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Japan quake: Toll may cross 10,000 in Miyagi alone

The toll from a magnitude-8.9 earthquake in Japan could exceed 10,000 in the hardest-hit prefecture of Miyagi alone, police said on Sunday, as other officials tried to reassure the public that reactors at two damaged nuclear power plants posed no immediate danger.

"I have no doubt" that the death toll would rise above 10,000 in the prefecture, public broadcaster NHK quoted police chief Takeuchi Naoto as saying.

About 800 deaths had been confirmed so far in Miyagi and other areas in northeastern Japan, which were hit Friday by the quake and a tsunami. No contact could be established with about 10,000 residents of the town of Minamisanriku.

Bizarro Earth

US: Moderate Quake Hits Gulf of California on Saturday Morning

Gulf of California Quake
© The Weather Space
A 5.3-magnitude Earthquake hit the Gulf of California on Saturday morning.

TWS did not receive any reports of damage, however reports of light shaking were received in the city of Los Mochis, Mexico.

The quake hit under 50 miles west of Los Mochis at 7:11 a.m. local time, and struck the very center of the Gulf of California, on the plate boundary.

Sensors indicated the quake was a strike-slip, or side to side motion along the fault-zone.

A 4.7-magnitude aftershock was registered in the same location as the larger quake several hours later.

The USGS data for this quake can be viewed here.

Bizarro Earth

Quake Moved Japan by 8 feet: USGS

© Agence France-Presse
White smokes rises into the air in the badly damaged town of Yamada.
Washington - Japan's recent massive earthquake, one of the largest ever recorded, appears to have moved the island by about eight feet (2.4 meters), the US Geological Survey said.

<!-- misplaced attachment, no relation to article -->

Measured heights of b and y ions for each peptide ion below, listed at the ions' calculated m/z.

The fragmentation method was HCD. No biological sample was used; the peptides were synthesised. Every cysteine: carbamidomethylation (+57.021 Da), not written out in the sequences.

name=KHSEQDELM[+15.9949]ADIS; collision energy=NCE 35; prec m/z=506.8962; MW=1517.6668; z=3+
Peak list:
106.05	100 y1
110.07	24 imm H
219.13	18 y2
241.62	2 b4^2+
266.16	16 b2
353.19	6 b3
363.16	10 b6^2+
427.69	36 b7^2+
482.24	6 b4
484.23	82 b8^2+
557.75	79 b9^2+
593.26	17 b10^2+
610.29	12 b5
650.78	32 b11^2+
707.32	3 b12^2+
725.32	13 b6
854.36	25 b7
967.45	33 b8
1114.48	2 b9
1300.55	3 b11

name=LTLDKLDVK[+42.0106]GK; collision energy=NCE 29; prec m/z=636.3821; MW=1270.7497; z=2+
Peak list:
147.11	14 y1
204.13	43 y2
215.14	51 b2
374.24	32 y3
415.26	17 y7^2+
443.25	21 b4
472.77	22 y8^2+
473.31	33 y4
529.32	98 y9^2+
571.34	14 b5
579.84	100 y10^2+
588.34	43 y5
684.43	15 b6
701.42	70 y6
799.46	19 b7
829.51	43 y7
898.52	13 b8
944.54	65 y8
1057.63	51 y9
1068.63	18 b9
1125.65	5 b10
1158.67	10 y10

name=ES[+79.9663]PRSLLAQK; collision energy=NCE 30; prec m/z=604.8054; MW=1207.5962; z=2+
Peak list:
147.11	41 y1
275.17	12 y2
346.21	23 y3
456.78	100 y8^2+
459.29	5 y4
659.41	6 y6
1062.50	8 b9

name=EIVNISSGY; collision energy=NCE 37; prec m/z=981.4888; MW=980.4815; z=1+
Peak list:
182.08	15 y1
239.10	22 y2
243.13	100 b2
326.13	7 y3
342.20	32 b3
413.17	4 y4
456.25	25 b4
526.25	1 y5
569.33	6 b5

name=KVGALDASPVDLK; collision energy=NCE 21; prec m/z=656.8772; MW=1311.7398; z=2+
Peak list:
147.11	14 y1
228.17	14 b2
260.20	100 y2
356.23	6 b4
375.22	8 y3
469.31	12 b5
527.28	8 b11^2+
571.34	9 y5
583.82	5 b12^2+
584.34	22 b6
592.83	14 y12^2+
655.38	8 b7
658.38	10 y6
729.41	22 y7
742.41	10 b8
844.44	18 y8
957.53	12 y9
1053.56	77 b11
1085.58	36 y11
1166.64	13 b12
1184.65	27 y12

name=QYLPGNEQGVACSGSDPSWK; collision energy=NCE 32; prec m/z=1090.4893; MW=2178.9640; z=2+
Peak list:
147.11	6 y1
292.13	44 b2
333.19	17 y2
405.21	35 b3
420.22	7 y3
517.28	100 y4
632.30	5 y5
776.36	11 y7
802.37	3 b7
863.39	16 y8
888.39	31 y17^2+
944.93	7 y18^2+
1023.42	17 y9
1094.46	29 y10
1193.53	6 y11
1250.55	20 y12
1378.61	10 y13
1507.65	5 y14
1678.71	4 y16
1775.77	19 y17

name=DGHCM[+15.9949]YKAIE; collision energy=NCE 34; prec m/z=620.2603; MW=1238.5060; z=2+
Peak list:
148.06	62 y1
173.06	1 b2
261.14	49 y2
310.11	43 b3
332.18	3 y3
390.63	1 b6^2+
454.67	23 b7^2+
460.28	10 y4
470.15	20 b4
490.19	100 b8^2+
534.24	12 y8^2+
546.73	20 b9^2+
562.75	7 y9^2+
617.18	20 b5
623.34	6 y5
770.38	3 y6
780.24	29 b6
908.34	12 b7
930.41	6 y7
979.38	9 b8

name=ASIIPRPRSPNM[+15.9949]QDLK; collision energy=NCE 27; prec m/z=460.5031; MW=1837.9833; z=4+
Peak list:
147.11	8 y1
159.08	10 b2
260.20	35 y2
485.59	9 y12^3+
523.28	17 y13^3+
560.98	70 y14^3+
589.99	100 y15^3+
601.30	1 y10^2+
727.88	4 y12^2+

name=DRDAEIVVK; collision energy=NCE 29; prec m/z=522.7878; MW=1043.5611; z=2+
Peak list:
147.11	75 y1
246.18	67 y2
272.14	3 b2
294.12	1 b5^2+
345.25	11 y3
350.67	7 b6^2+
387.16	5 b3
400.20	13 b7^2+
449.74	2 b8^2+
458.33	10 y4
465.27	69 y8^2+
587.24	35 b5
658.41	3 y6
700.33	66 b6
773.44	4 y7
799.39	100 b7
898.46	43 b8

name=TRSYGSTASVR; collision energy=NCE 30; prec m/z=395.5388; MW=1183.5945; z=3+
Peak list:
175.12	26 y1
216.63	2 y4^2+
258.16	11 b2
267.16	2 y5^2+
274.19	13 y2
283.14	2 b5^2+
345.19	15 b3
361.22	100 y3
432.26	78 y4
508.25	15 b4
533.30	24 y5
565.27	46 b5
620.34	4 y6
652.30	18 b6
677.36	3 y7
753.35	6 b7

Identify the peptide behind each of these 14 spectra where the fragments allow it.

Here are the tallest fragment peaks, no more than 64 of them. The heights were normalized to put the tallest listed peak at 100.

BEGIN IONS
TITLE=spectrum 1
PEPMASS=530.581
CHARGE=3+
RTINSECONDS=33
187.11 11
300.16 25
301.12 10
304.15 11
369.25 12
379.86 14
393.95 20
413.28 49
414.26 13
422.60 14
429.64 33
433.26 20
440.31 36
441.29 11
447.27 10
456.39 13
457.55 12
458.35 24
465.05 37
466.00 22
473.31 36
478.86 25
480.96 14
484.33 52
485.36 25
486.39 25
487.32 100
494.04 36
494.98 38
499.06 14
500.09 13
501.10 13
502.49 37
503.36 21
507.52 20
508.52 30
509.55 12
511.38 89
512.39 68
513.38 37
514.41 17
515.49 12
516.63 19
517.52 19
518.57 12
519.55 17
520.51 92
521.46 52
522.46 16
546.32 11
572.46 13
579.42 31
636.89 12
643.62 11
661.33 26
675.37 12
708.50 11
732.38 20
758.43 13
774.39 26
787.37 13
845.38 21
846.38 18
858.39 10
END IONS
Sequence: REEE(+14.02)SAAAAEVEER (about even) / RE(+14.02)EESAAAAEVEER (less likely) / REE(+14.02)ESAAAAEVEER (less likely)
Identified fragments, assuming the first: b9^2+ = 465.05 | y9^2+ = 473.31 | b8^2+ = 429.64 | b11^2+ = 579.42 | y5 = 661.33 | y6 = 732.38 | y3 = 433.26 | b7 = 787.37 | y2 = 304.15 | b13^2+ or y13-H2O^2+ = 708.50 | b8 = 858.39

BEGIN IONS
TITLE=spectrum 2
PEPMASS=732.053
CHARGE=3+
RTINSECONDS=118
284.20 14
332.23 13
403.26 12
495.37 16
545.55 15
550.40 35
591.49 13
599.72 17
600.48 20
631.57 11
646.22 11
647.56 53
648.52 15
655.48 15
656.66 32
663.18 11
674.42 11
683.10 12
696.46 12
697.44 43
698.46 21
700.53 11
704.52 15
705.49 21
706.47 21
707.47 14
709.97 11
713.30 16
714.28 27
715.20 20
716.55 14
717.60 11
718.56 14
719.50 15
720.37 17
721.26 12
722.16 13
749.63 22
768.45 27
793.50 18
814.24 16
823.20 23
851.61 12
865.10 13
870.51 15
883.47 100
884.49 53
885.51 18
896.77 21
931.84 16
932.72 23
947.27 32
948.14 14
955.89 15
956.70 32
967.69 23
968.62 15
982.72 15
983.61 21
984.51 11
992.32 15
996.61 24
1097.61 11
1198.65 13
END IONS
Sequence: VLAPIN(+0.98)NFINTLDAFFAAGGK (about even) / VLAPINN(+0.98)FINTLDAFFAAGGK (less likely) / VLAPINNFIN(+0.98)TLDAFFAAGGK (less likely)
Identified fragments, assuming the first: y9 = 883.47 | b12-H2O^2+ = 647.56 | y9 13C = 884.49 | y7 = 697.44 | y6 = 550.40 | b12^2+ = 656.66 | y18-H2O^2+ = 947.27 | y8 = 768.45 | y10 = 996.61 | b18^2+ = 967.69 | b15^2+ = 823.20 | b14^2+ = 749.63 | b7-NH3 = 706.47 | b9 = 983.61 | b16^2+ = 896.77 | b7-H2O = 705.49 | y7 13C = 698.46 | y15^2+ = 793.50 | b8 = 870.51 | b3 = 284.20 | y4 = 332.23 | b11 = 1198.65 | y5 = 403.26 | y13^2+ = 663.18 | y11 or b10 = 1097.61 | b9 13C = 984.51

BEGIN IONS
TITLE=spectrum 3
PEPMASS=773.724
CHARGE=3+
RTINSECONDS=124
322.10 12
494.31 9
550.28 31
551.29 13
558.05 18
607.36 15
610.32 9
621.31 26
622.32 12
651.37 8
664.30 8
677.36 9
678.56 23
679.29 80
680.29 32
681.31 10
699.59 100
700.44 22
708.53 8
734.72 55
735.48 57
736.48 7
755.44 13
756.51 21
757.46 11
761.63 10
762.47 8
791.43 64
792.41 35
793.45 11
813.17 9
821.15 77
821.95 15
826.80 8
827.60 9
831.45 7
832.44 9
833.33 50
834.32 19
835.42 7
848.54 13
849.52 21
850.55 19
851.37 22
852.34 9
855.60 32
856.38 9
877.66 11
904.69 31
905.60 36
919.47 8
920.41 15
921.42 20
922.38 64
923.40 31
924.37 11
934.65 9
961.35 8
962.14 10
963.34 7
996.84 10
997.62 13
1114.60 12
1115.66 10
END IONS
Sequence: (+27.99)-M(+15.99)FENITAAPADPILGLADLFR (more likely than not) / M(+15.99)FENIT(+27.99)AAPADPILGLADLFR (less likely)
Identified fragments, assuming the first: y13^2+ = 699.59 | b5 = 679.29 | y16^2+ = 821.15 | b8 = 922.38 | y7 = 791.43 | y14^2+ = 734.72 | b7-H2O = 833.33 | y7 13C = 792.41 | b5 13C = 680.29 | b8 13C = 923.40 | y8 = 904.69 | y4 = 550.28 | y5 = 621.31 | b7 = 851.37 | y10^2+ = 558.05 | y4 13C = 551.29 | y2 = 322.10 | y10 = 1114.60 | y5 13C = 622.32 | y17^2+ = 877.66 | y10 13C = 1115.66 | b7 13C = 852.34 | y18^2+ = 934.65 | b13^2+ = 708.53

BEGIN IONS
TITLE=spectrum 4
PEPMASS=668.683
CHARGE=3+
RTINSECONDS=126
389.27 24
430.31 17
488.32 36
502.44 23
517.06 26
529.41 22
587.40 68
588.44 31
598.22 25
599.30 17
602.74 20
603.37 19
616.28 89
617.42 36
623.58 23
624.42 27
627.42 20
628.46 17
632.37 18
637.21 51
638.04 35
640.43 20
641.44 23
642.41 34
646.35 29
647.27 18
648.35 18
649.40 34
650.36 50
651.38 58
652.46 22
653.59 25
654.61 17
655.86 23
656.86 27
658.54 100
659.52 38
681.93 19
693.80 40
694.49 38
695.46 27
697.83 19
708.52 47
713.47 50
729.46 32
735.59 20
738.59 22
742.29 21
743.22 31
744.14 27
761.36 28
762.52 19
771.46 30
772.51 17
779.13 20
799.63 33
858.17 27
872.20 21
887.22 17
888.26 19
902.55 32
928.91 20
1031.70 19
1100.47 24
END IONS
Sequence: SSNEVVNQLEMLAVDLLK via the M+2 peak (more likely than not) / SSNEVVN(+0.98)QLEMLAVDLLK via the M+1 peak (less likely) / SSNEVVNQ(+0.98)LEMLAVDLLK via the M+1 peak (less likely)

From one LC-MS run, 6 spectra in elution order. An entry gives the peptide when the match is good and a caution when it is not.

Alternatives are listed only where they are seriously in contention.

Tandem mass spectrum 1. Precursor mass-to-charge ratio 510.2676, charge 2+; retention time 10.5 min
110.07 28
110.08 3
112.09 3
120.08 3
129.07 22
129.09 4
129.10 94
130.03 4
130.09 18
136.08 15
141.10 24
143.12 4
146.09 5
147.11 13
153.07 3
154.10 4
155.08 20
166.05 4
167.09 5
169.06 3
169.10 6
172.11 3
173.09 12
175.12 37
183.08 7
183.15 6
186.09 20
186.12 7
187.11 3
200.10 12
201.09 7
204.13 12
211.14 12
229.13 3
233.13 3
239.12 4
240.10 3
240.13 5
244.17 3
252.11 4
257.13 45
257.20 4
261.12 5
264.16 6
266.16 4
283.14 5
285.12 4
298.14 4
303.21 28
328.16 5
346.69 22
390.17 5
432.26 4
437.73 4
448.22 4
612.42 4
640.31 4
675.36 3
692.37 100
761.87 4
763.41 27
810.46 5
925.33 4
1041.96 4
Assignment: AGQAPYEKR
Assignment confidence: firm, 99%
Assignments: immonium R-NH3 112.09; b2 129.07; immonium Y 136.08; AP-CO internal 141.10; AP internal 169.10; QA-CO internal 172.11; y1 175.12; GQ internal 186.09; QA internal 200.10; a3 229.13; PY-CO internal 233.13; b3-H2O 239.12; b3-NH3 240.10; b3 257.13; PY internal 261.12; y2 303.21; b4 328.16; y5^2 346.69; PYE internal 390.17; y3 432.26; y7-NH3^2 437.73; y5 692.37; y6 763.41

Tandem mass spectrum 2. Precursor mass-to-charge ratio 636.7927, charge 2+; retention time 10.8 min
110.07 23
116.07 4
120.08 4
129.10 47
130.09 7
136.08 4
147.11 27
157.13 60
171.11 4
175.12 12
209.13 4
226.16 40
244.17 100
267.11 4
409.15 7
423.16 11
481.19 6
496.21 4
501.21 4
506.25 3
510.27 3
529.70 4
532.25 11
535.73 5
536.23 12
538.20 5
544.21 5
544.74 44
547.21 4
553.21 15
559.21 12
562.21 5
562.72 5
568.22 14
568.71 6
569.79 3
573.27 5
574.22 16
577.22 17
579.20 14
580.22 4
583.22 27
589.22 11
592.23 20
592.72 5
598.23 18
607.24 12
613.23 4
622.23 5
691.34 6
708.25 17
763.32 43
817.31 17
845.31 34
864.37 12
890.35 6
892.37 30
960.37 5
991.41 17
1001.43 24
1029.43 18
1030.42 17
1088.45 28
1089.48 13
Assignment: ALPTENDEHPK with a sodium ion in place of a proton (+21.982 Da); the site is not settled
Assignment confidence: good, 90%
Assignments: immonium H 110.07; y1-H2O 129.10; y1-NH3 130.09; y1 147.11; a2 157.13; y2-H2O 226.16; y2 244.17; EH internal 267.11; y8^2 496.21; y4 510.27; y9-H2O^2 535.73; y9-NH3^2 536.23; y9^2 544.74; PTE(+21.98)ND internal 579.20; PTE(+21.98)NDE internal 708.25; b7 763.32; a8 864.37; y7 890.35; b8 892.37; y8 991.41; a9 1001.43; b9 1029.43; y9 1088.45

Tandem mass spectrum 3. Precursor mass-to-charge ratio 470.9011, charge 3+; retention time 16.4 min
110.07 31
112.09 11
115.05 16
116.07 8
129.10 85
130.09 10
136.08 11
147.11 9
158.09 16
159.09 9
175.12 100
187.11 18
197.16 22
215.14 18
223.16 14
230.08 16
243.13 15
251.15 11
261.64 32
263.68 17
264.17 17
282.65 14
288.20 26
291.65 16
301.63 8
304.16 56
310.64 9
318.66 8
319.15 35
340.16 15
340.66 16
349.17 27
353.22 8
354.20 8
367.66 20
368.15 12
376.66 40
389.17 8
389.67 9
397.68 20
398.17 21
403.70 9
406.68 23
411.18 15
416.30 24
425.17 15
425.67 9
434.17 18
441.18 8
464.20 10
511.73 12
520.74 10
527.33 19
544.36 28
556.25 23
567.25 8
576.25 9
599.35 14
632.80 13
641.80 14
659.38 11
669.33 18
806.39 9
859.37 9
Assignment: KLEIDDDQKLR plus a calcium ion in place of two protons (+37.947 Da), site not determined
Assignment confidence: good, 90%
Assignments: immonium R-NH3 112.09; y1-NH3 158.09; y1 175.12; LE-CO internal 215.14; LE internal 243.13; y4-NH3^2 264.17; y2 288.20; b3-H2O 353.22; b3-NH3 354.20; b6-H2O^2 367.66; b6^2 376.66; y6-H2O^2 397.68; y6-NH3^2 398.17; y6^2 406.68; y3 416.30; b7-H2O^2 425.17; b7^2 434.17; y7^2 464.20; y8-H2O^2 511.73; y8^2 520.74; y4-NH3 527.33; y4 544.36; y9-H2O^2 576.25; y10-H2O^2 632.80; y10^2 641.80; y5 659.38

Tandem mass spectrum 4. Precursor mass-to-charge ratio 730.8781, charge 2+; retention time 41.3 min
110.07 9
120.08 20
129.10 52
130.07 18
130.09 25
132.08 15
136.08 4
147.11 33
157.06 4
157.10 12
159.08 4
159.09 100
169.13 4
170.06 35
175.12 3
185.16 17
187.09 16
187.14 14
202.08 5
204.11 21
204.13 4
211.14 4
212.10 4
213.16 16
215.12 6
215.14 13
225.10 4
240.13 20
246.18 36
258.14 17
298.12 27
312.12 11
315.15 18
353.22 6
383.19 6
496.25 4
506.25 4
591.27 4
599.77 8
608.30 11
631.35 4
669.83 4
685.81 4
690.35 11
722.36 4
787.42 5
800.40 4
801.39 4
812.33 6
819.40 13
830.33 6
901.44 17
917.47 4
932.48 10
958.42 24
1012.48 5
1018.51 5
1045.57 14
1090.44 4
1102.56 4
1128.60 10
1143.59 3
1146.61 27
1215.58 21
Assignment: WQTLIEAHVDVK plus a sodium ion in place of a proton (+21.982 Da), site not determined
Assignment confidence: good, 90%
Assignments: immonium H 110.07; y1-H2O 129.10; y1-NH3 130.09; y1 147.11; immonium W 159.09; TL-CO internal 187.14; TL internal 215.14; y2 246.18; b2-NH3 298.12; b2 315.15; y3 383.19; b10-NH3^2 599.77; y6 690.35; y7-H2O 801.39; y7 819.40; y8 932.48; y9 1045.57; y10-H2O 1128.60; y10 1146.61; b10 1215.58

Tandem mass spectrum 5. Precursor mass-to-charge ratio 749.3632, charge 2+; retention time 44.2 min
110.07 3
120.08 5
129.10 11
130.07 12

"That's a reasonable number," USGS seismologist Paul Earle told AFP. "Eight feet, that's certainly going to be in the ballpark."

Friday's 8.9 magnitude quake unleashed a terrifying tsunami that engulfed towns and cities on Japan's northeastern coast, destroying everything in its path in what Prime Minister Naoto Kan said was an "unprecedented national disaster."

The quake and its tectonic shift resulted from "thrust faulting" along the boundary of the Pacific and North America plates, according to the USGS.

The Pacific plate pushes under a far western wedge of the North America plate at the rate of about 3.3 inches (83 millimeters) per year, but a colossal earthquake can provide enough of a jolt to dramatically move the plates, with catastrophic consequences.

"With an earthquake this large, you can get these huge ground shifts," Earle said. "On the actual fault you can get 20 meters (65 feet) of relative movement, on the two sides of the fault."


Japan quake causes day to get a wee bit shorter

You won't notice it, but the day just got a tiny bit shorter because of Friday's giant earthquake off the coast of Japan.

© Unknown
NASA geophysicist Richard Gross calculated that Earth's rotation sped up by 1.6 microseconds. That's because of the shift in Earth's mass caused by the 8.9-magnitude earthquake. A microsecond is one-millionth of a second.


Images - Japanese Earthquake and Tsunami

A massive 8.9-magnitude quake hit northeast Japan on Friday, causing dozens of deaths, more than 80 fires, and a 10-meter (33-ft) tsunami along parts of the country's coastline. Homes were swept away and damage is extensive.

Below is a stunning collection of photographs which show some of the devastation in Japan:

Buildings burn near Sendai Airport, northeastern Japan in the aftermath of the record 8.9 magnitude earthquake March 11, 2011.
© Reuters/Kyodo
People take shelter as a ceiling collapses in a bookstore in the city of Sendai.


NASA Satellite Photos Show Devastation From Japan Quake and Tsunami

© MODIS Rapid Response Team/NASA GSFC
This image from NASA's Aqua satellite shows a major fire raging near the coastal city of Sendai in northeastern Japan after the massive 8.9-magnitude earthquake that struck on March 11, 2011. This image was taken by Aqua's MODIS instrument on March 12.